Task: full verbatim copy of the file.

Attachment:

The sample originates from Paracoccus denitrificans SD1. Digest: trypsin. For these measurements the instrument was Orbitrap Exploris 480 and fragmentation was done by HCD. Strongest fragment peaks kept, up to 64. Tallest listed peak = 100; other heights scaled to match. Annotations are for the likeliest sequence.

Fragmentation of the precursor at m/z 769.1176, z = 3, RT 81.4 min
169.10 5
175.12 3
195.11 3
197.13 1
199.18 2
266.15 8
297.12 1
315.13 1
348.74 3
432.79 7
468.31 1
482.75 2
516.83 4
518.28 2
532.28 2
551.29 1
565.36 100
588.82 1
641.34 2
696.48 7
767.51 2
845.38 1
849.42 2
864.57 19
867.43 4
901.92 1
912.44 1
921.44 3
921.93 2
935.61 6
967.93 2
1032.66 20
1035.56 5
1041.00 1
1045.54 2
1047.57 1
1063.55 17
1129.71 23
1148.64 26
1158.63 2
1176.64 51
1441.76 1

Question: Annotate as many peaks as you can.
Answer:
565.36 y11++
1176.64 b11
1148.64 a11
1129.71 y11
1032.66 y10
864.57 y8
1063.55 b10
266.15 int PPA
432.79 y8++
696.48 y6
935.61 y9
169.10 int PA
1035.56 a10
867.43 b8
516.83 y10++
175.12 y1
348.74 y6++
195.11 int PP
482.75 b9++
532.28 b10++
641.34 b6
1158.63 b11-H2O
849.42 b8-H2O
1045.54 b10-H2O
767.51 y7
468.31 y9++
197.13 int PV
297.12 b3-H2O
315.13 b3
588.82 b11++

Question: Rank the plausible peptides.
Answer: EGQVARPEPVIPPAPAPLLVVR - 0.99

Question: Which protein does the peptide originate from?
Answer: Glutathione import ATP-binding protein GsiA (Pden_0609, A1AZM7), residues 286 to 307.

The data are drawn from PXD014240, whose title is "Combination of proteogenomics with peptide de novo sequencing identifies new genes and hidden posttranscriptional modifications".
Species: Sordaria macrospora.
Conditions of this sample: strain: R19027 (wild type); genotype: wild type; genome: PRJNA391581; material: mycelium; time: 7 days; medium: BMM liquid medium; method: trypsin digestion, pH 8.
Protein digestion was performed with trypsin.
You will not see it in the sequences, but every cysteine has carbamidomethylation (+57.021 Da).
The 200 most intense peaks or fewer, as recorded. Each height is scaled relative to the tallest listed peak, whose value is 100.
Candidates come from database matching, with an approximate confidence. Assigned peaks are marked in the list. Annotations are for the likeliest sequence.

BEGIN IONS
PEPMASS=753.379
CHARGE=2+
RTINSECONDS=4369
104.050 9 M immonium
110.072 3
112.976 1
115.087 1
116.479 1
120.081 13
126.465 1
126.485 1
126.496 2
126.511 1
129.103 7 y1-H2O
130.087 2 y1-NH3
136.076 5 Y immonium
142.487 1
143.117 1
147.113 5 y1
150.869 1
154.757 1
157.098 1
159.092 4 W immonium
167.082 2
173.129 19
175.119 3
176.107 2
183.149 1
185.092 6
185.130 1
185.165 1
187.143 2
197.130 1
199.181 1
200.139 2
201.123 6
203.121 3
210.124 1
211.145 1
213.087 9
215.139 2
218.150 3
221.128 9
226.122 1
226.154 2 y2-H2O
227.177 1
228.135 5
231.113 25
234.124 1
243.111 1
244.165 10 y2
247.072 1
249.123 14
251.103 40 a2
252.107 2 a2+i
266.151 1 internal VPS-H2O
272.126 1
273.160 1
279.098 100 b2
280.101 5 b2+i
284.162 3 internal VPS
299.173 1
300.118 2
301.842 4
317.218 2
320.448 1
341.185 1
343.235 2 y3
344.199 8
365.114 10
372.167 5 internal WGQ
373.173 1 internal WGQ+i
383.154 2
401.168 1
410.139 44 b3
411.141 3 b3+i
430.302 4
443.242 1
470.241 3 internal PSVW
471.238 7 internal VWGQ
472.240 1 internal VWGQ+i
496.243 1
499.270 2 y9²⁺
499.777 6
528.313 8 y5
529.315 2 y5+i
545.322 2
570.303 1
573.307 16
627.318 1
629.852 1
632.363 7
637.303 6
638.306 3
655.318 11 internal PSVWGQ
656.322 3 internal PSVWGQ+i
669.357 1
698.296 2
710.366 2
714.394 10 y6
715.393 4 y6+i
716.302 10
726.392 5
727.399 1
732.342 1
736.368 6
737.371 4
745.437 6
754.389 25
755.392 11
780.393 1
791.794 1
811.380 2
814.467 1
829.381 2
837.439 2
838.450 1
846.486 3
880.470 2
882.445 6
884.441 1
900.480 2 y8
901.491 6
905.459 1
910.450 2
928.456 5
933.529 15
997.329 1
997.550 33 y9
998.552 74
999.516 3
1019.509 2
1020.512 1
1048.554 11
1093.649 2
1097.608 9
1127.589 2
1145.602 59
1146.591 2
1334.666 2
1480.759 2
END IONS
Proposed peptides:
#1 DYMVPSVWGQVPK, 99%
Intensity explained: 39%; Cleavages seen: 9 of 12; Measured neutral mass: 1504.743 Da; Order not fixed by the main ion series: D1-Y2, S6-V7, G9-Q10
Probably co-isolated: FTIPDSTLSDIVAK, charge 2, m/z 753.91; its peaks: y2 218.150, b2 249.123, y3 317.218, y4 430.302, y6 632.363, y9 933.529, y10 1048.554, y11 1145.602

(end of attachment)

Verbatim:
The sample originates from Paracoccus denitrificans SD1. Digest: trypsin. For these measurements the instrument was Orbitrap Exploris 480 and fragmentation was done by HCD. Strongest fragment peaks kept, up to 64. Tallest listed peak = 100; other heights scaled to match. Annotations are for the likeliest sequence.

Fragmentation of the precursor at m/z 769.1176, z = 3, RT 81.4 min
169.10 5
175.12 3
195.11 3
197.13 1
199.18 2
266.15 8
297.12 1
315.13 1
348.74 3
432.79 7
468.31 1
482.75 2
516.83 4
518.28 2
532.28 2
551.29 1
565.36 100
588.82 1
641.34 2
696.48 7
767.51 2
845.38 1
849.42 2
864.57 19
867.43 4
901.92 1
912.44 1
921.44 3
921.93 2
935.61 6
967.93 2
1032.66 20
1035.56 5
1041.00 1
1045.54 2
1047.57 1
1063.55 17
1129.71 23
1148.64 26
1158.63 2
1176.64 51
1441.76 1

Question: Annotate as many peaks as you can.
Answer:
565.36 y11++
1176.64 b11
1148.64 a11
1129.71 y11
1032.66 y10
864.57 y8
1063.55 b10
266.15 int PPA
432.79 y8++
696.48 y6
935.61 y9
169.10 int PA
1035.56 a10
867.43 b8
516.83 y10++
175.12 y1
348.74 y6++
195.11 int PP
482.75 b9++
532.28 b10++
641.34 b6
1158.63 b11-H2O
849.42 b8-H2O
1045.54 b10-H2O
767.51 y7
468.31 y9++
197.13 int PV
297.12 b3-H2O
315.13 b3
588.82 b11++

Question: Rank the plausible peptides.
Answer: EGQVARPEPVIPPAPAPLLVVR - 0.99

Question: Which protein does the peptide originate from?
Answer: Glutathione import ATP-binding protein GsiA (Pden_0609, A1AZM7), residues 286 to 307.

The data are drawn from PXD014240, whose title is "Combination of proteogenomics with peptide de novo sequencing identifies new genes and hidden posttranscriptional modifications".
Species: Sordaria macrospora.
Conditions of this sample: strain: R19027 (wild type); genotype: wild type; genome: PRJNA391581; material: mycelium; time: 7 days; medium: BMM liquid medium; method: trypsin digestion, pH 8.
Protein digestion was performed with trypsin.
You will not see it in the sequences, but every cysteine has carbamidomethylation (+57.021 Da).
The 200 most intense peaks or fewer, as recorded. Each height is scaled relative to the tallest listed peak, whose value is 100.
Candidates come from database matching, with an approximate confidence. Assigned peaks are marked in the list. Annotations are for the likeliest sequence.

BEGIN IONS
PEPMASS=753.379
CHARGE=2+
RTINSECONDS=4369
104.050 9 M immonium
110.072 3
112.976 1
115.087 1
116.479 1
120.081 13
126.465 1
126.485 1
126.496 2
126.511 1
129.103 7 y1-H2O
130.087 2 y1-NH3
136.076 5 Y immonium
142.487 1
143.117 1
147.113 5 y1
150.869 1
154.757 1
157.098 1
159.092 4 W immonium
167.082 2
173.129 19
175.119 3
176.107 2
183.149 1
185.092 6
185.130 1
185.165 1
187.143 2
197.130 1
199.181 1
200.139 2
201.123 6
203.121 3
210.124 1
211.145 1
213.087 9
215.139 2
218.150 3
221.128 9
226.122 1
226.154 2 y2-H2O
227.177 1
228.135 5
231.113 25
234.124 1
243.111 1
244.165 10 y2
247.072 1
249.123 14
251.103 40 a2
252.107 2 a2+i
266.151 1 internal VPS-H2O
272.126 1
273.160 1
279.098 100 b2
280.101 5 b2+i
284.162 3 internal VPS
299.173 1
300.118 2
301.842 4
317.218 2
320.448 1
341.185 1
343.235 2 y3
344.199 8
365.114 10
372.167 5 internal WGQ
373.173 1 internal WGQ+i
383.154 2
401.168 1
410.139 44 b3
411.141 3 b3+i
430.302 4
443.242 1
470.241 3 internal PSVW
471.238 7 internal VWGQ
472.240 1 internal VWGQ+i
496.243 1
499.270 2 y9²⁺
499.777 6
528.313 8 y5
529.315 2 y5+i
545.322 2
570.303 1
573.307 16
627.318 1
629.852 1
632.363 7
637.303 6
638.306 3
655.318 11 internal PSVWGQ
656.322 3 internal PSVWGQ+i
669.357 1
698.296 2
710.366 2
714.394 10 y6
715.393 4 y6+i
716.302 10
726.392 5
727.399 1
732.342 1
736.368 6
737.371 4
745.437 6
754.389 25
755.392 11
780.393 1
791.794 1
811.380 2
814.467 1
829.381 2
837.439 2
838.450 1
846.486 3
880.470 2
882.445 6
884.441 1
900.480 2 y8
901.491 6
905.459 1
910.450 2
928.456 5
933.529 15
997.329 1
997.550 33 y9
998.552 74
999.516 3
1019.509 2
1020.512 1
1048.554 11
1093.649 2
1097.608 9
1127.589 2
1145.602 59
1146.591 2
1334.666 2
1480.759 2
END IONS
Proposed peptides:
#1 DYMVPSVWGQVPK, 99%
Intensity explained: 39%; Cleavages seen: 9 of 12; Measured neutral mass: 1504.743 Da; Order not fixed by the main ion series: D1-Y2, S6-V7, G9-Q10
Probably co-isolated: FTIPDSTLSDIVAK, charge 2, m/z 753.91; its peaks: y2 218.150, b2 249.123, y3 317.218, y4 430.302, y6 632.363, y9 933.529, y10 1048.554, y11 1145.602